Shortwave infrared from GFS can increase paint shop productivity, quality
Osseo, Wis. — The paint department is often the shop’s bottleneck. And faced with looming promised delivery dates, painters sometimes push the limits of their paint system, which can result in comebacks in the form of sand scratches or dieback once the materials finally cure after delivery.
One solution to speed up cure times — electric infrared lamps — has long been in use, although they required careful manual temperature monitoring by the technician to avoid overheating the panel and finish. But relatively new shortwave electric infrared curing sytems from Global Finishing Solutions (GFS) are even faster than the older medium- and low-intensity shortwave units and promise ease of use, the ability to speed up production, and improved quality because of the thorough cure they provide, said Brandon Lowder, vice president of auto refinish sales for GFS.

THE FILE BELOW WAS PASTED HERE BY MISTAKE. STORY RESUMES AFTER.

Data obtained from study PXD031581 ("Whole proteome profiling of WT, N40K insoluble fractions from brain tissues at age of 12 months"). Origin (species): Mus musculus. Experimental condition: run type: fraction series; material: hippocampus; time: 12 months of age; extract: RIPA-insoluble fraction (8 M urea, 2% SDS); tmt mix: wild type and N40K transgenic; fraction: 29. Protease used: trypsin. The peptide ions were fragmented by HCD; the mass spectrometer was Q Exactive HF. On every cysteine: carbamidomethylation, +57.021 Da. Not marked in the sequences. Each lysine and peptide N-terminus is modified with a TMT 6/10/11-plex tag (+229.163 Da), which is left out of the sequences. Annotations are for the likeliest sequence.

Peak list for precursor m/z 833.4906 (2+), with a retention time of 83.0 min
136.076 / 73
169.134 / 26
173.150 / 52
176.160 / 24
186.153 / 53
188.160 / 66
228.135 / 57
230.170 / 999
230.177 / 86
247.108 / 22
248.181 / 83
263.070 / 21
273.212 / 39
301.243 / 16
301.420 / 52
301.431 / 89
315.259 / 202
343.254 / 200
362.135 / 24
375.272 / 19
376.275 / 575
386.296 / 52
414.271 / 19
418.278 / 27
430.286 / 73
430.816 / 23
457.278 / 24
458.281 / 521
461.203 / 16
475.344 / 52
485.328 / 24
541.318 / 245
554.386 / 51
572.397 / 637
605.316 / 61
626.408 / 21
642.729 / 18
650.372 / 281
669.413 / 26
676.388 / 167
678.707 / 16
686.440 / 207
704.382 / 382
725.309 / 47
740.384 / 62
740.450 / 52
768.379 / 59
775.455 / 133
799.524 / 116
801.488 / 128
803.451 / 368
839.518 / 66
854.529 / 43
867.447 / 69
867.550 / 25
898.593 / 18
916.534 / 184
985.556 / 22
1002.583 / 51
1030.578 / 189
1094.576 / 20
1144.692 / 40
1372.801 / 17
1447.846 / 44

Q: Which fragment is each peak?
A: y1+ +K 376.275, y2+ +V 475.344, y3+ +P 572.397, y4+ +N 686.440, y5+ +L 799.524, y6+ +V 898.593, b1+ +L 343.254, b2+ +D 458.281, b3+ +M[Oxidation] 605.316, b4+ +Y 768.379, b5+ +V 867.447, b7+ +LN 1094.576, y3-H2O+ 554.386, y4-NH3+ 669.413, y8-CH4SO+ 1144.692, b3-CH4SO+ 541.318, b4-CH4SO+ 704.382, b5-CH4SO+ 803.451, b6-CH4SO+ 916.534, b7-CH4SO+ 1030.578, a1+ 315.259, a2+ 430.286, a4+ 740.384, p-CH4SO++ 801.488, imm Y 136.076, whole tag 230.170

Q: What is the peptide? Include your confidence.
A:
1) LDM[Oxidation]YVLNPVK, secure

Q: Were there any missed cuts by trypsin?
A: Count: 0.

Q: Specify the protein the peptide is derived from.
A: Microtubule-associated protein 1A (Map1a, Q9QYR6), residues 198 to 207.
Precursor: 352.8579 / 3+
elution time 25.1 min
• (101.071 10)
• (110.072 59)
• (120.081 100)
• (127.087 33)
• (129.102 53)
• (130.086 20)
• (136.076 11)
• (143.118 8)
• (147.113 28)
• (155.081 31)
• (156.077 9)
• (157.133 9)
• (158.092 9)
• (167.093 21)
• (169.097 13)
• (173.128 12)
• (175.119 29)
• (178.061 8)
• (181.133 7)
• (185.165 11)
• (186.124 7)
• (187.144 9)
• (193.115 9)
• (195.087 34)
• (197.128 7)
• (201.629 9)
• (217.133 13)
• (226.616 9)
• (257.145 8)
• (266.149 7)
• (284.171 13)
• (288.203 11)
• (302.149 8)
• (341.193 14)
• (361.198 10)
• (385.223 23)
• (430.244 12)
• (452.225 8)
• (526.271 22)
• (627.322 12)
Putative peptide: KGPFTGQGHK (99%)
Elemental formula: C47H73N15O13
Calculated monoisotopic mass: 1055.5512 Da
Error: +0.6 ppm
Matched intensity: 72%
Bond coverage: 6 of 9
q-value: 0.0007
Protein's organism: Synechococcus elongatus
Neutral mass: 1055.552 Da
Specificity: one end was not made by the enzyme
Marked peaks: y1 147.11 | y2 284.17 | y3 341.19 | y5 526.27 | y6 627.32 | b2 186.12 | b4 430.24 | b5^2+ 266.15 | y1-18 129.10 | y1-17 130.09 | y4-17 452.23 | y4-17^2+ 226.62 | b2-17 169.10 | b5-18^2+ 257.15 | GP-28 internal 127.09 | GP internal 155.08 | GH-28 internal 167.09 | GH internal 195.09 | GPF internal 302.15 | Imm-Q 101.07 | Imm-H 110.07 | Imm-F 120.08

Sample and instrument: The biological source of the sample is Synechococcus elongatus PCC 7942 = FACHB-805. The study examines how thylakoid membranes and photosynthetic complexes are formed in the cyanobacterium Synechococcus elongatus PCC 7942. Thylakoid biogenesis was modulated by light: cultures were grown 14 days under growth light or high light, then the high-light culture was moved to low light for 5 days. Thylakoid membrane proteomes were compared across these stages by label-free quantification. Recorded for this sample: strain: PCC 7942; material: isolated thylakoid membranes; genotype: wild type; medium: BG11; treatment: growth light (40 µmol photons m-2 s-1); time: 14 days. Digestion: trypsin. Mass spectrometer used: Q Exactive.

Infrared curing is not a replacement for the booth’s conventional bake cycle, he said, which is still the best choice for large-scale refinishing needed for a storm-damaged vehicle, as an example. But for the bulk of refinishing repairs, which are for only two or three panels, using either the stationary or automated REVO models can dramatically speed up paint department production and increase throughput by as much as 80 percent, he said.
“At SEMA last year, we put up a booth for Axalta to demonstrate its products,” Lowder said. “We used their UV primer and then used the REVO Speed for the sealer and basecoat/clearcoat, and they did a two-panel repair while shooting a video in 25 minutes or so. And that was completely done. In 25 minutes, it was ready to be put into service.”
Multiple models available to suit varying budgets, footprints
GFS debuted the REVO four-model line of shortwave infrared curing lamps a year earlier at the 2014 SEMA Show. The flagship of the line, the semi-automatic Speed, lists for $63,000, has a semiarch array of curing lamps, computer-controlled sonar, and temperature-sensing for automatic positioning.